Second Sight Medical Products (EYES) stands at a crossroads, and the future is murky for a company that restores functional vision to patients who previously had none.
I've written about EYES before and its game-changing Argus II retinal implant. Argus II uses a series of electrodes to bypass photoreceptors in an eye damaged by degenerative conditions such as retinitis pigmentosa (RP) and to process signals sent from an external video camera via the optic nerve into patterns of light and shapes. Simply put, it allows people who have gone completely blind to see once again.
EYES shares have been hammered, but not because of the efficacy of Argus II, which has three- and five-year data supporting its success for patients with RP and is now in clinical trials in the U.K. on patients with dry age-related macular degeneration (AMD).
No, the problem facing EYES was driven by a decision made by the Centers for Medicare & Medicaid Services (CMS), which established a reimbursement rate for Argus II of $95,000. According to EYES CEO Will McGuire, this decision was based on a misinterpretation by CMS of very limited data from 2014 implantations.
I first met EYES Chairman Dr. Robert Greenberg on the day of the company's initial public offering in November 2014 and was the first to publish an analysis on the company. I can state without hesitation that management has never mooted any price for implantation (device plus procedure) in the U.S. other than $150,000, so it's still unclear to me what happened with CMS. However, EYES has had to cut the price of Argus II for 2016 to $92,000 from $144,000 in order to convince implanting centers that the procedure would not be uneconomic for their doctors to perform.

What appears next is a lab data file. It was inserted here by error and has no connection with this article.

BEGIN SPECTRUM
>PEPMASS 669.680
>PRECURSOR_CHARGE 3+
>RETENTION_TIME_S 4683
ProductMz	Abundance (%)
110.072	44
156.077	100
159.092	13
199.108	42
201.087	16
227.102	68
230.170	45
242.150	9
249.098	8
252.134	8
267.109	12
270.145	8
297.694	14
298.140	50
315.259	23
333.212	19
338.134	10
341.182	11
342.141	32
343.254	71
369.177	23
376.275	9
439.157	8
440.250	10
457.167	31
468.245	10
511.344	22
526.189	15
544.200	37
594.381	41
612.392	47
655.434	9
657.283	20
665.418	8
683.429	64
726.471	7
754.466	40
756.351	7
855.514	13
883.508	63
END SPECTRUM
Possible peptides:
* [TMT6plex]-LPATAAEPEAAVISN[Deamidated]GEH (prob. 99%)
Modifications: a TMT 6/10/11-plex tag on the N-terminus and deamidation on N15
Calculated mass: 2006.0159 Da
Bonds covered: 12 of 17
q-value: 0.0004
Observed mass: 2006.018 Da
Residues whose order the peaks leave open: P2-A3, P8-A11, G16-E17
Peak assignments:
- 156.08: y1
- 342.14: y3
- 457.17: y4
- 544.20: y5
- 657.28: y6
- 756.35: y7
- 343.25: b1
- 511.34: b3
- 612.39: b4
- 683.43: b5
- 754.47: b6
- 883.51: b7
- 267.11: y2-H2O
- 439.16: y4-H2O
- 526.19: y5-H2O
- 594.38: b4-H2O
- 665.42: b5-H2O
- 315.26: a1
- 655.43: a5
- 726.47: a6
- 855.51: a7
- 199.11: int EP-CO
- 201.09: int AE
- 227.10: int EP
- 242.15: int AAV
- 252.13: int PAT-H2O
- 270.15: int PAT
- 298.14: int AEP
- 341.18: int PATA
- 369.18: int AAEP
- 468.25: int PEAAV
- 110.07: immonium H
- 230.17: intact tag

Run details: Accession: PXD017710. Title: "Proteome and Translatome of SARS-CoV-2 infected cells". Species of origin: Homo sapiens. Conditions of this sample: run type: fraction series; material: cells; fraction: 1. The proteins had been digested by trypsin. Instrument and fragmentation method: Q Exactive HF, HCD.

In any event, the confusion has caused a slowdown in the rate of implantation in the U.S. (one in the first quarter of 2016 versus six in 1Q 2015) and the implantation rate in Europe has not been strong enough to offset that drop. EYES management is working diligently to ensure that CMS sets a rate for 2017 that is commensurate with its costs.
So, Second Sight's cash burn rate has increased -- it was $5.72 million in 1Q 2016 -- and the short-selling sharks have been circling. With $10.2 million in cash as of March 31, EYES likely could only make it two more quarters at that burn rate -- a fact noted by management in the first-quarter 10-Q.
So, EYES is raising capital -- a gross amount of up to $19.8 million -- through a rights offering. Each EYES shareholder as of May 13 has the right to invest 55 cents per EYES share owned at a share price that either will be $4.25 or 85% of the closing price of EYES on May 31. EYES is trading today at $3.80.
Clearly the company needs the nearly $20 million in capital to continue to market Argus II, and early investors have been supportive. EYES board member and early investor Gregg Williams has committed to contributing $8.5 million, and another early investor, Easton Invest AG, has committed to $4.25 million.
EYES was founded by legendary med-tech pioneer Al Mann, who passed away earlier this year, and Mann's trust owns 31.1% of Second Sight's shares. There is no indication in the prospectus as to whether the Mann trust would participate in the rights offering, but if it does, the $19.8 million in raised capital would be easily achievable.
I think Second Sight gets the deal done. I think that investors buying at $3.23 (the implied deal price as of today's $3.80) are getting the deal of a lifetime and the opportunity to confirm the existence of a company that truly does good. EYES went public at $9 a share and in the past 18 months the clinical data has done nothing but support Argus II's revolutionary status. The financial results have been another matter, obviously, but timing is key in investing and I think EYES shares will pop dramatically if the rights offering proves to be successful. I'm buying it for my clients today.